The first thing you have to consider with a loft conversion is the area available. Extending into the loft usually means that you don’t have tons of new space to play with. So your home loft conversion interior design has to be clever in this regard. Using light colours, keeping the area free from clutter and using innovative storage solutions are all part of the interior design process for a loft conversion. The trick here is to use a small palette of colours so that you don’t overwhelm the space.
Light and pastel colours are ideal for making the loft conversion look and feel as large as possible. Even if you have a large loft and more space to play with, these home loft conversion interior design ideas will still work for you.
Working out how to access your loft can be difficult, as you will need to add a new staircase to your home. Usually, the best place for these stairs is directly above your existing staircase if there is enough space. Sometimes stairs are added within an existing bedroom with access from the main landing. This all depends on how much space you have on the first floor of your home.
If you would like a bathroom in the loft, you will need to consider where the existing waste pipework is and how you will connect the new bathroom to this system. Once you have worked out a general layout plan you can begin thinking about materials.
Whatever the function of the new room is, the space must feel warm and cosy for the new occupant. Whether it’s for you or someone else in your household, the interior design for the loft conversion has to meet the requirements for whatever the use is.
If the dormer loft conversion is to be a bedroom, then make sure that the new space can block out light, make occupants feel comfortable and put you or your loved one in the best possible place to get a good night’s rest.
Likewise, the loft space may be used as a workshop or office, so adaptability is paramount here. Curtains with blackout backing can help you get some shuteye if it’s to be a bedroom, but when drawn, they should let as much natural light as possible in if it’s a workspace. Clever use of artificial light can also bring huge benefits here too, regardless of the function of the room.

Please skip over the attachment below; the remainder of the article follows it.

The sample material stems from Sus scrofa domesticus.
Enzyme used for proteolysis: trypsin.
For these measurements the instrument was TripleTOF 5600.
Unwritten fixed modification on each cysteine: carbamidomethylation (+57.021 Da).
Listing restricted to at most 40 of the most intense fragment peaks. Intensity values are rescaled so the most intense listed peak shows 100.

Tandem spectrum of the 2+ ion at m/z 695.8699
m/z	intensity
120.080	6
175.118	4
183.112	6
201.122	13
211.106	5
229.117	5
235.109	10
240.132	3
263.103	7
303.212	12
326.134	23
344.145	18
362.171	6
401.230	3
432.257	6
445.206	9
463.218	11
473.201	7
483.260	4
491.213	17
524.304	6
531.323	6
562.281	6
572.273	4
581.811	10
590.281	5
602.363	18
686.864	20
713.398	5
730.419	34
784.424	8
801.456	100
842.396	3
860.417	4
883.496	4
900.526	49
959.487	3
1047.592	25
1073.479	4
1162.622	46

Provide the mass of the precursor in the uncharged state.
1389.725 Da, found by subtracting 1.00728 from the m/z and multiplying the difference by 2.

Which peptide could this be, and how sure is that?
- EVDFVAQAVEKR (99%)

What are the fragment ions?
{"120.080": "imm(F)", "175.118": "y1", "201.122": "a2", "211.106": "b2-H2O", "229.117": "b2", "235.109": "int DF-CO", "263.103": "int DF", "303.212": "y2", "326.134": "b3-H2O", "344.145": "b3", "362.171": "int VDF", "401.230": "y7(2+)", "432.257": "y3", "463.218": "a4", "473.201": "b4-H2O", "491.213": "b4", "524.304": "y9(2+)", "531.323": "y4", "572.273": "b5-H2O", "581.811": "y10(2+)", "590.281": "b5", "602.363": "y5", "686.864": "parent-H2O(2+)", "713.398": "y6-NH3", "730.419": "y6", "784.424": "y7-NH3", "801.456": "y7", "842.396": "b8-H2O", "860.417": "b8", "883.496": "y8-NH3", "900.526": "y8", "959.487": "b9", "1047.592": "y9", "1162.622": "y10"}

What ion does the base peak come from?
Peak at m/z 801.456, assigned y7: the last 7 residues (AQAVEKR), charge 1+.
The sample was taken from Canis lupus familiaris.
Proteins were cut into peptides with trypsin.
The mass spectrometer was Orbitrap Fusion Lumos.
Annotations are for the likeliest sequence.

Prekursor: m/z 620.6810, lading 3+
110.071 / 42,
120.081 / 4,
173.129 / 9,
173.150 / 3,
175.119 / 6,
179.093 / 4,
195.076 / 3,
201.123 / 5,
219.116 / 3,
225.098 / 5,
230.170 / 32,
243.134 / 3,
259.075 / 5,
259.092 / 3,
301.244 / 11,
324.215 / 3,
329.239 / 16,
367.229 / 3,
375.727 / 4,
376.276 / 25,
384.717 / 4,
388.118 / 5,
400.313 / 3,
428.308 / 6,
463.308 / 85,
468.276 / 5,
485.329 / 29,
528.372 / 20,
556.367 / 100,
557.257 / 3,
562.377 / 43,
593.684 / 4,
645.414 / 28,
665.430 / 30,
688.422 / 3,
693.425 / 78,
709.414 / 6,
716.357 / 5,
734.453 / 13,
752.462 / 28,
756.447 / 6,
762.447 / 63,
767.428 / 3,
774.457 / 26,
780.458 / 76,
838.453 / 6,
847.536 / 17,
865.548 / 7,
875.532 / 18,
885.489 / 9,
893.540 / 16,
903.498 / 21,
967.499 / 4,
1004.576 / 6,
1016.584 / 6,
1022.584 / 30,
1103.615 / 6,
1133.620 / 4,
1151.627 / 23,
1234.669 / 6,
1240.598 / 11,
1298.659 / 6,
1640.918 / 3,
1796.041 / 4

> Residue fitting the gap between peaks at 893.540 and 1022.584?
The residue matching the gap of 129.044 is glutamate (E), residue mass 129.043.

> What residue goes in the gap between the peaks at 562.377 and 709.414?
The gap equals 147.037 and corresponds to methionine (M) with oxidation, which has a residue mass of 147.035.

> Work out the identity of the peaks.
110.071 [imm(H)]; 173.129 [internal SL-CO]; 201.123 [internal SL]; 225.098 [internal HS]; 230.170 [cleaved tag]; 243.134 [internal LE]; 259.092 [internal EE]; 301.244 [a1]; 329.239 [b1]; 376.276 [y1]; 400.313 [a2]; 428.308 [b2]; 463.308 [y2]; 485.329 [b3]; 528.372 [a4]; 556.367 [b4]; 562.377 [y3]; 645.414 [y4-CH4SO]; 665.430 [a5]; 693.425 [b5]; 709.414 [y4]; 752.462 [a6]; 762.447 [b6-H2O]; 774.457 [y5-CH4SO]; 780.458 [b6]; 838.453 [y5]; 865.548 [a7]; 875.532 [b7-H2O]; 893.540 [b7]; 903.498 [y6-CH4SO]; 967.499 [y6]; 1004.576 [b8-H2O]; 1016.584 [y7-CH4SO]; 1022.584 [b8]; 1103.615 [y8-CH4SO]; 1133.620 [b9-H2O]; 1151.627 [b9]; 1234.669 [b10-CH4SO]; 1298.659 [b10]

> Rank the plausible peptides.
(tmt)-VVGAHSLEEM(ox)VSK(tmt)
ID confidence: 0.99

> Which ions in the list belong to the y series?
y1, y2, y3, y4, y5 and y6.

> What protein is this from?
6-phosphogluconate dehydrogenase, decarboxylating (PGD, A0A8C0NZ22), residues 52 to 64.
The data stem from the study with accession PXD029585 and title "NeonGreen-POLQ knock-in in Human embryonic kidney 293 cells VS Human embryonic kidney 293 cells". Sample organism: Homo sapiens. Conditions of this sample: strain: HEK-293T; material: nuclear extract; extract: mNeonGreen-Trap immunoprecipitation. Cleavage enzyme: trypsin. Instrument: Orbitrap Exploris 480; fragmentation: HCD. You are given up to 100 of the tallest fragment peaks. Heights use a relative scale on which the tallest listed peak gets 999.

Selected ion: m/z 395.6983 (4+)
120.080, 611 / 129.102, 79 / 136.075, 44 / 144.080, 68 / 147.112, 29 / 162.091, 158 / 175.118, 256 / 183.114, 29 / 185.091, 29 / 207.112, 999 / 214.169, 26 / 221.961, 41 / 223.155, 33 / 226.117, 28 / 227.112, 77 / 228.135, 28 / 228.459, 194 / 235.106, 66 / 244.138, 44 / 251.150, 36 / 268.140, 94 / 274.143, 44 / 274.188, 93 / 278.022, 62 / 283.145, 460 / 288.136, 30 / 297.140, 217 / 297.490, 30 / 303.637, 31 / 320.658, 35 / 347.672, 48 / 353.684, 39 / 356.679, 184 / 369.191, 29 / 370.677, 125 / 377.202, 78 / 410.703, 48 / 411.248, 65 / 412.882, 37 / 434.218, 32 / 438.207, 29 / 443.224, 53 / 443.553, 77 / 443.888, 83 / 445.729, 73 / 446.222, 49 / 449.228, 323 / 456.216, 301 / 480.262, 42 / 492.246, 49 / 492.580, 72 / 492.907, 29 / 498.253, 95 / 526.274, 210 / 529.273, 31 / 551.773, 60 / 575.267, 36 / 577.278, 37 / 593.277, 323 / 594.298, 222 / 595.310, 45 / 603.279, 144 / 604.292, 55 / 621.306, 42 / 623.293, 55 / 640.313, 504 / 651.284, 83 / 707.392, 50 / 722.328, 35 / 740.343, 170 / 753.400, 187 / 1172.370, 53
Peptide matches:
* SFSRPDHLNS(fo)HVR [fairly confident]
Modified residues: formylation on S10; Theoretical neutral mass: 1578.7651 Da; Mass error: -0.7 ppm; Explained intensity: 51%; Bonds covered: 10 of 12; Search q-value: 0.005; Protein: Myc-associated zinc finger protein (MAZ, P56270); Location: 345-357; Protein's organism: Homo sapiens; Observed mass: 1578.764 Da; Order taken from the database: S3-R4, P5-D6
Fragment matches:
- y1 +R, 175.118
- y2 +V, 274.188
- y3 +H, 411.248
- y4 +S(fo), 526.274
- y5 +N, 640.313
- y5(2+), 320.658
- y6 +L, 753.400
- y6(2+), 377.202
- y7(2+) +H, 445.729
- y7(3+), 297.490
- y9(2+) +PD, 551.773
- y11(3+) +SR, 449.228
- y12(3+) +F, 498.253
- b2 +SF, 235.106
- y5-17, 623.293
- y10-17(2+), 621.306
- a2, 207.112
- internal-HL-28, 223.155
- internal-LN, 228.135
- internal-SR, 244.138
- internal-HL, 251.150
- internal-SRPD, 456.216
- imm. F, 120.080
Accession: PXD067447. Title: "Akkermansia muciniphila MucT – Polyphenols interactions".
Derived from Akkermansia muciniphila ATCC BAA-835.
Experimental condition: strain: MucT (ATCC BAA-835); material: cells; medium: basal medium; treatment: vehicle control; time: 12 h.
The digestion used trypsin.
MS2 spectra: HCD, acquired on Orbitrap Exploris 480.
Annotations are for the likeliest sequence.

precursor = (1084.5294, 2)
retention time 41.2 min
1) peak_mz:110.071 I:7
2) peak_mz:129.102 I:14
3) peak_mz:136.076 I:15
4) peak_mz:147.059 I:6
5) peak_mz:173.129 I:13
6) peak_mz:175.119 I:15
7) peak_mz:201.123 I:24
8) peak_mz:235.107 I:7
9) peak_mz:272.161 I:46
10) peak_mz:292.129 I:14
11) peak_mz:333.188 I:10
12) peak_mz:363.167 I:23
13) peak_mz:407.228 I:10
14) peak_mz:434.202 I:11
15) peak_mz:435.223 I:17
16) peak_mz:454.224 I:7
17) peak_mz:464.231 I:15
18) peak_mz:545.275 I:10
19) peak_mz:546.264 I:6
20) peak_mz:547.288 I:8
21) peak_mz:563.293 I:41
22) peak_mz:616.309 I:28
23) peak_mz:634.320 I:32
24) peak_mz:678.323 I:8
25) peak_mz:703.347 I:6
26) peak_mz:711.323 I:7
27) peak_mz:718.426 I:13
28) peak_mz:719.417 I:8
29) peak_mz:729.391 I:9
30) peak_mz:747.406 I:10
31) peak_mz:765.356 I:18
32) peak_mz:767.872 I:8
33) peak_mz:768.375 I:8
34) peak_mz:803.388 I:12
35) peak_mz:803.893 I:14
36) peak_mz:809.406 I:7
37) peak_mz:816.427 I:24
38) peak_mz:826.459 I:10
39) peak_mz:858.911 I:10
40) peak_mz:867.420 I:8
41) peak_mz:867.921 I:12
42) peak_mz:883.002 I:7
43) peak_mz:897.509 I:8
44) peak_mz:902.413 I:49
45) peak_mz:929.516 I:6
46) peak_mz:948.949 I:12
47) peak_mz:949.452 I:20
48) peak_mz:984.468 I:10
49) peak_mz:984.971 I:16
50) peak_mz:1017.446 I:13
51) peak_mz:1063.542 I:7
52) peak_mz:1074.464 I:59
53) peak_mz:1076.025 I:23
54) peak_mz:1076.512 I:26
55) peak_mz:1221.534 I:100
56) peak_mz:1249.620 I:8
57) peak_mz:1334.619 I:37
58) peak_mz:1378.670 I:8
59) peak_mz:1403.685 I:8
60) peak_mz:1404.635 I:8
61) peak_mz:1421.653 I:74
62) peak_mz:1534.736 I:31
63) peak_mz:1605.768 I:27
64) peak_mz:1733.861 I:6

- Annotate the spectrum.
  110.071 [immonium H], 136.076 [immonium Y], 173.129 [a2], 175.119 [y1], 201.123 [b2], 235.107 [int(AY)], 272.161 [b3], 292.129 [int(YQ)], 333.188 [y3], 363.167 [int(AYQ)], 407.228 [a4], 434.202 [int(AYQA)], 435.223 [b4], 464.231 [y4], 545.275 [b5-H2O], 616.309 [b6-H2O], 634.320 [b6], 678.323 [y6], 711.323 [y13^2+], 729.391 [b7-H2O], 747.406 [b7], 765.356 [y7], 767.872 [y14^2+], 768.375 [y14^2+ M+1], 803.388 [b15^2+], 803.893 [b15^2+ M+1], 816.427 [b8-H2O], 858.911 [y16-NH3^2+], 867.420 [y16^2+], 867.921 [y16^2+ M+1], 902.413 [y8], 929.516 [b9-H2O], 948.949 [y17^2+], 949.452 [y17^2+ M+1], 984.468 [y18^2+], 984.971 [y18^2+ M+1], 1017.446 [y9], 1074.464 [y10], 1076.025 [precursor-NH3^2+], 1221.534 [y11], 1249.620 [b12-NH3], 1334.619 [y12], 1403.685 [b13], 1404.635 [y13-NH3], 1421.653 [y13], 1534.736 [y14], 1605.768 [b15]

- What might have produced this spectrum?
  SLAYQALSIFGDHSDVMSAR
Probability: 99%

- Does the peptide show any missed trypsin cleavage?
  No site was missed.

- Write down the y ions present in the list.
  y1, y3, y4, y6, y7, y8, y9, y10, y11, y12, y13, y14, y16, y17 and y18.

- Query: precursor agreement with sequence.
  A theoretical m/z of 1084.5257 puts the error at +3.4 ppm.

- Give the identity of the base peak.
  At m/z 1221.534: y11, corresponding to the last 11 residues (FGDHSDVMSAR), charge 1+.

The quality of the interior design for a home loft conversion will be determined by the details. The smallest items can make a massive change in the way a room looks and feels.
The addition of a new colour to the scheme can have a drastic effect, and you need to think carefully about all the design elements, as you have to juggle different colours and textures.
You should take swatches of material and photographs of the room when you go out shopping for your interior design elements – that way you can see the impact it might have when you’re considering options for:
It isn’t easy to get all of these just right for a single room. It can take a little time to shop around and create that perfect feeling of style and comfort. Planning ahead is going to help you here. Never be afraid to take notes, measurements and photos with you to decide if what you’re considering fits perfectly.